A livestock keeper from Staffordshire Moorlands has been given a 12 month community order, a £250 fine and ordered to pay £1000 towards costs for animal neglect offences.
Alan Belfield, 67 of High Street, Ipstones, pleaded guilty to 18 charges of animal neglect and failing to correctly dispose of the carcases of animals that had died. Belfield was sentenced at a hearing on Wednesday 19 January at Cannock Magistrates court by District Judge Grego.
When Staffordshire County Council’s Trading Standards animal health officers visited the holding used by Belfield at Wetley Rocks in September 2020, they found three sheep in poor bodily condition. One of the sheep was suffering from Flystrike and others with abnormal udders, one of which had a black cable tie fastened around the udder. During the inspection, other sheep in the flock were found to be exhibiting signs of lameness, a matter that Belfield had previously been warned about in 2019.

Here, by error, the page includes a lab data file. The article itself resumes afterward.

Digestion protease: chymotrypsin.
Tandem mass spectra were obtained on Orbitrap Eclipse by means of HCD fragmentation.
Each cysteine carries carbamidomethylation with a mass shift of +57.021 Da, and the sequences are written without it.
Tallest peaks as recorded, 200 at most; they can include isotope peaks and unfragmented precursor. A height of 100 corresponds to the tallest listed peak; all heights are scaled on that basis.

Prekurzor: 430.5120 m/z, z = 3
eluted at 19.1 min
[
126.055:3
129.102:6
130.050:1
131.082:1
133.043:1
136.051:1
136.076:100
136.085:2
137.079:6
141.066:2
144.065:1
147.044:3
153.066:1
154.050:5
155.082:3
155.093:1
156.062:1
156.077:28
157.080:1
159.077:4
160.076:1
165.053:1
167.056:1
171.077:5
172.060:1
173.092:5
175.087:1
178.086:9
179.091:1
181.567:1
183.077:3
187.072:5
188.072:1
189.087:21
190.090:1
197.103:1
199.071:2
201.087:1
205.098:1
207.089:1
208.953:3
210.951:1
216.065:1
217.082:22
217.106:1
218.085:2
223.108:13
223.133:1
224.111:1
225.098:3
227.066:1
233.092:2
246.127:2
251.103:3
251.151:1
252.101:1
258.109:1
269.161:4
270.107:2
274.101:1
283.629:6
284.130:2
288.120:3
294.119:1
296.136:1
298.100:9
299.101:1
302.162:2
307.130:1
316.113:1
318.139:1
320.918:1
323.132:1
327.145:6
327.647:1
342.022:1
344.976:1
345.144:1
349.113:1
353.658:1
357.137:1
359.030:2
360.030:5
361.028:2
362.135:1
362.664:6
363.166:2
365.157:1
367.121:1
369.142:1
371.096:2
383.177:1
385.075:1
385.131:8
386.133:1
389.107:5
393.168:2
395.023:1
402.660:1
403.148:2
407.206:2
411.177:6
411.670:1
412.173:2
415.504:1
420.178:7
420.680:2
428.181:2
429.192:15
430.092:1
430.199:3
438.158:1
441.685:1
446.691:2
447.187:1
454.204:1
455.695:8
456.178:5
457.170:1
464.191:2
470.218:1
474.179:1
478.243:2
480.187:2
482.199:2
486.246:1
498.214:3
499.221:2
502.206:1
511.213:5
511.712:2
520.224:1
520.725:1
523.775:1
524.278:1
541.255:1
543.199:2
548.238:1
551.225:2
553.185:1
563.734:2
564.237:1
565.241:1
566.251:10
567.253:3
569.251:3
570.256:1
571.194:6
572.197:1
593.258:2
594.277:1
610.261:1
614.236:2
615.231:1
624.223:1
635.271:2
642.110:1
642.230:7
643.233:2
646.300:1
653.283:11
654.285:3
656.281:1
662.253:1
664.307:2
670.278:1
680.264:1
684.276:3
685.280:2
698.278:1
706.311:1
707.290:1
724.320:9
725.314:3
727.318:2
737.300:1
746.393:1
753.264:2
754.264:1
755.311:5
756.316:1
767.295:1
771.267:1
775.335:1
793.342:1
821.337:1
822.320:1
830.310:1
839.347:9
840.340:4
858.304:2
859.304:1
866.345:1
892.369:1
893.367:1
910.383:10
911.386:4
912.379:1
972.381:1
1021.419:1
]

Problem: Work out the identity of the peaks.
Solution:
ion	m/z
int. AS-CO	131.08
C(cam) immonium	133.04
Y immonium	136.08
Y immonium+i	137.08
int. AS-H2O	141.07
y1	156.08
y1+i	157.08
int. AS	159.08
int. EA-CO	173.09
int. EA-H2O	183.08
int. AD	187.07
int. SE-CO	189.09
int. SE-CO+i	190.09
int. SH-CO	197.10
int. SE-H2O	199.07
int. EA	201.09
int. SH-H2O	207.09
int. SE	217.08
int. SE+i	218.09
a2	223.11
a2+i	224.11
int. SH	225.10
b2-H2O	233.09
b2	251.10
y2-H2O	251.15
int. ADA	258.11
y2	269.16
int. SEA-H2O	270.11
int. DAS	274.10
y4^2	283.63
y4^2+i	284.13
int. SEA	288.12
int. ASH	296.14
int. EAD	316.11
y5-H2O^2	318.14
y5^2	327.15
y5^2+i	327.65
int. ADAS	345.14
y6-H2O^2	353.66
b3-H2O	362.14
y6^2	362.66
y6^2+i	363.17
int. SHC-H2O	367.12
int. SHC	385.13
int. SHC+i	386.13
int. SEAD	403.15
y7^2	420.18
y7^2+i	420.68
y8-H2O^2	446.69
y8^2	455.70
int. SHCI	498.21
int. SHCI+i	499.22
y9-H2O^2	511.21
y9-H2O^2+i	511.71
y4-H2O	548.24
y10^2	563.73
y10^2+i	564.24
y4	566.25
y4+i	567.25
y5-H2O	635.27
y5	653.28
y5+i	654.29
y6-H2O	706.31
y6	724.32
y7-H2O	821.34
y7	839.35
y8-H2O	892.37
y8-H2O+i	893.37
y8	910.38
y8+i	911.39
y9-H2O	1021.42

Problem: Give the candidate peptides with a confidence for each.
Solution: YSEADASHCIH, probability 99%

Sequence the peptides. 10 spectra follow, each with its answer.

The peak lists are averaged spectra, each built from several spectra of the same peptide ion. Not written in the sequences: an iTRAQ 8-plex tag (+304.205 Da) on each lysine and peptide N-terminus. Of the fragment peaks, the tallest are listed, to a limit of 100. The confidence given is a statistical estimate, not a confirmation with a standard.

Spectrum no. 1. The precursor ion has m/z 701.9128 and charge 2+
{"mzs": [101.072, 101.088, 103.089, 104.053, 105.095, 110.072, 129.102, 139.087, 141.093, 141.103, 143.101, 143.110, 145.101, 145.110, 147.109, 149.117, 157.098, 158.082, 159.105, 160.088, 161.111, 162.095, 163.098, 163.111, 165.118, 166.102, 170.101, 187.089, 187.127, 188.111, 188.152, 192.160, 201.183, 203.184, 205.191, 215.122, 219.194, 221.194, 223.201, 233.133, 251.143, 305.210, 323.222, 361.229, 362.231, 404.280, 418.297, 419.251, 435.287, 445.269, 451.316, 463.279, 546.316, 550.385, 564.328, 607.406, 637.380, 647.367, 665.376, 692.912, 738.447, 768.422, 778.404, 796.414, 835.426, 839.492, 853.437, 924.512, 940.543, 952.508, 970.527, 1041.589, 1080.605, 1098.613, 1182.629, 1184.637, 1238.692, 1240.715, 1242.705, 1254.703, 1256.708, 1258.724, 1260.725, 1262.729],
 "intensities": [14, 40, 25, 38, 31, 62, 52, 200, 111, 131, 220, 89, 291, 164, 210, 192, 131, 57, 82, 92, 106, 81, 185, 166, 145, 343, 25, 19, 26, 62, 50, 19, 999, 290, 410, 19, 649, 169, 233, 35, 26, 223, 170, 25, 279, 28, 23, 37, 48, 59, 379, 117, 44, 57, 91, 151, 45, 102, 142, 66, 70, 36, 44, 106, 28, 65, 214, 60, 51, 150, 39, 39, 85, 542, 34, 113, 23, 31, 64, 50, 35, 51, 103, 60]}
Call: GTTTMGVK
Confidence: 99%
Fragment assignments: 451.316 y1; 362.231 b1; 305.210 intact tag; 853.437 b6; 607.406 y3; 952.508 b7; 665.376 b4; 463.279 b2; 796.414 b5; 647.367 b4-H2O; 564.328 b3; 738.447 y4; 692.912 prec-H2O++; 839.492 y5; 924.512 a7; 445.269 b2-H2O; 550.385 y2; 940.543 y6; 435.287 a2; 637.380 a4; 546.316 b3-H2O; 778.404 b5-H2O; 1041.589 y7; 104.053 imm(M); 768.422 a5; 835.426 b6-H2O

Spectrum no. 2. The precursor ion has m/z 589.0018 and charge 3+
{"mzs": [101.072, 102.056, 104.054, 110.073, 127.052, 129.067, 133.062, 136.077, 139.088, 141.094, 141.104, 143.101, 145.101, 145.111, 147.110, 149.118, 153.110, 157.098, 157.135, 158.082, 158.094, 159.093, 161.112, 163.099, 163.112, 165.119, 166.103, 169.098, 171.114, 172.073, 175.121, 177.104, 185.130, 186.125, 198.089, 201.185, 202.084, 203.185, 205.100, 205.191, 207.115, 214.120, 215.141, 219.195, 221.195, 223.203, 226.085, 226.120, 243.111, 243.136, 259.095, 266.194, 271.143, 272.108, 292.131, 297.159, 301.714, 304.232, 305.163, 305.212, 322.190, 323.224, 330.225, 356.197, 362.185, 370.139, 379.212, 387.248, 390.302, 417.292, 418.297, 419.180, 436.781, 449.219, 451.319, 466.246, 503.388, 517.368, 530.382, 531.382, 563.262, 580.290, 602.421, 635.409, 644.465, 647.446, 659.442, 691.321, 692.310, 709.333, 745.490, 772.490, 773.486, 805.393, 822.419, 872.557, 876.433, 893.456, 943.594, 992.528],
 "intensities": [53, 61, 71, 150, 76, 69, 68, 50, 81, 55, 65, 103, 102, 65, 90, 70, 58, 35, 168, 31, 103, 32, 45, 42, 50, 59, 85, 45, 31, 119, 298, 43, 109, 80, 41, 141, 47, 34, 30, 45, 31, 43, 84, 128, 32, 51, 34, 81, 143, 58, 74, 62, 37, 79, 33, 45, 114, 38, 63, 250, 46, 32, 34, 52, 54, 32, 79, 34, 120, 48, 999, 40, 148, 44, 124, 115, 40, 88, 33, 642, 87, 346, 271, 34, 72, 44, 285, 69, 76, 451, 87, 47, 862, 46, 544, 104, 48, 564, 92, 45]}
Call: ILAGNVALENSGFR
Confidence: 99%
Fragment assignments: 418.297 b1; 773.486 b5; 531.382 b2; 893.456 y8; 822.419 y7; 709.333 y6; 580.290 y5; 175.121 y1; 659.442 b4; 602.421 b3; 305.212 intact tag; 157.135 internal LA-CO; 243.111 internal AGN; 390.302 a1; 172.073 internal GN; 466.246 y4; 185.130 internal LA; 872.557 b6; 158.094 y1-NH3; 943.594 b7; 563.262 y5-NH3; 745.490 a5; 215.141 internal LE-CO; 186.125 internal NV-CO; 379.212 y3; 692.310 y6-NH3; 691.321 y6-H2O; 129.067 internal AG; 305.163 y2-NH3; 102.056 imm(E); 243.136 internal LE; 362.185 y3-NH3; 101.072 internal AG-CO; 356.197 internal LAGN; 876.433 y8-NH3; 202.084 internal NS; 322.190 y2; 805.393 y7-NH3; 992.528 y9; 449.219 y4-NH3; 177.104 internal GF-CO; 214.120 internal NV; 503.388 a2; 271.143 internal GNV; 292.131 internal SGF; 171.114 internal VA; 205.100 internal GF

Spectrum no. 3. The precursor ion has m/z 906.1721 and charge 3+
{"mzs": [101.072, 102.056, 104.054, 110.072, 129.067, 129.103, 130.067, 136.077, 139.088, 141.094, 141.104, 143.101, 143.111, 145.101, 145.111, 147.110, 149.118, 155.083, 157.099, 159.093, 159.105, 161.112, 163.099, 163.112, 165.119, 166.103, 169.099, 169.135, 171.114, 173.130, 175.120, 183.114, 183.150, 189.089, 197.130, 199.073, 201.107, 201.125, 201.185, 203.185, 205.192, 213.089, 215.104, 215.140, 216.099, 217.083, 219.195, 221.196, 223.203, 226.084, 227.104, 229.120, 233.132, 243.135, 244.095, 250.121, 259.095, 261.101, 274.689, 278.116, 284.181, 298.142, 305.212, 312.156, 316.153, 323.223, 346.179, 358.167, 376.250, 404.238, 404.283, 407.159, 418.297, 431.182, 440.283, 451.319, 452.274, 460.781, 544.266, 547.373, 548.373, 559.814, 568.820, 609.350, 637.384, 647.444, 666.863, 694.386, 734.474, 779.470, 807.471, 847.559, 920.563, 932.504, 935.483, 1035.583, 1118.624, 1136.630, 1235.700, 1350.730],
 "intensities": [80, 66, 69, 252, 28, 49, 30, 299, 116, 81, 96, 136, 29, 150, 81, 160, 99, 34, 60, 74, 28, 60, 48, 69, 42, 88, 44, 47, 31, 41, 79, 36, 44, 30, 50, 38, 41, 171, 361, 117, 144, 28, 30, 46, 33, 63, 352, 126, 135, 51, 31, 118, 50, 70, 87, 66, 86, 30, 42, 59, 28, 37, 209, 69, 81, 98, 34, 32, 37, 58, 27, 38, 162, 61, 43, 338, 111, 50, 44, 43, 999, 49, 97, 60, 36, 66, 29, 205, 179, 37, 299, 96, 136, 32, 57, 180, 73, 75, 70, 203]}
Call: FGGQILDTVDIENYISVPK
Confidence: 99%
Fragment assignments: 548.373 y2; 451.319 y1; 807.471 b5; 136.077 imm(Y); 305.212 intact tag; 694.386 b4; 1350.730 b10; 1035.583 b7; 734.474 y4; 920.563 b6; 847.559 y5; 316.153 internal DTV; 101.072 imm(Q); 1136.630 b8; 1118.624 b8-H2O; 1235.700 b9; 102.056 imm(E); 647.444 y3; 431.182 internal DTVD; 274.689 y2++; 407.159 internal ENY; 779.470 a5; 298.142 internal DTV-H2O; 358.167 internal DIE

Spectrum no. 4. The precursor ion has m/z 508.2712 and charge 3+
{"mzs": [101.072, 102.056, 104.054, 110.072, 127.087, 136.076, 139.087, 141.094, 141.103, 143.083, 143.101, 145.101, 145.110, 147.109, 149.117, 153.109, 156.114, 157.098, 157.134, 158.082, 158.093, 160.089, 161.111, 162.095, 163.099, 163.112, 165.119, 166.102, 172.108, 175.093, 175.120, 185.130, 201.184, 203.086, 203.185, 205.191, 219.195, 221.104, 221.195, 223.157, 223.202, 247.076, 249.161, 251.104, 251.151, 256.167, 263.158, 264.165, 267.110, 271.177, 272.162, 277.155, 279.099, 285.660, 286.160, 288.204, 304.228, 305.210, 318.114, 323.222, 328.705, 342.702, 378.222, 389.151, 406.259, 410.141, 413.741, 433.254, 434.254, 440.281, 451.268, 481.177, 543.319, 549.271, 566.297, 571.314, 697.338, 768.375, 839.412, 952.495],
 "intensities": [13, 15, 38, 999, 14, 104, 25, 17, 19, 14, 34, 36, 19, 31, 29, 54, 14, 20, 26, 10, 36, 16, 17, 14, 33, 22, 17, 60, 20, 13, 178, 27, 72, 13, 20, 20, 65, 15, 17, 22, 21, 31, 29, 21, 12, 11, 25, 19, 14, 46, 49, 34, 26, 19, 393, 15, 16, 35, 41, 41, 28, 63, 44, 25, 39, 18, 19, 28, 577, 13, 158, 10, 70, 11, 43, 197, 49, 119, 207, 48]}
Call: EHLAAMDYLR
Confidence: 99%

In addition, the investigation identified that Belfield had failed to report movements of sheep from a local livestock market to his holding or keep an annual inventory of the numbers of sheep he owned.
Victoria Wilson, Cabinet Member with responsibility for Trading Standards at Staffordshire County Council said: “The vast majority of livestock keepers act responsibly and play an important part in our rural economy. Unfortunately on rare occasions we do get cases like this where animals are badly neglected.
“We are pleased this case has reached a successful conclusion. This sentence sends out a clear message that our animal health team will take action against those who break the law in such a manner.”
Whilst no disqualification order has been given, it was made clear to Mr Belfield that if matters deteriorate and he ends up back before the court in the future, the consequences would be severe.
In mitigation regarding the incident, Belfield supplied character references and has changed his farming practices.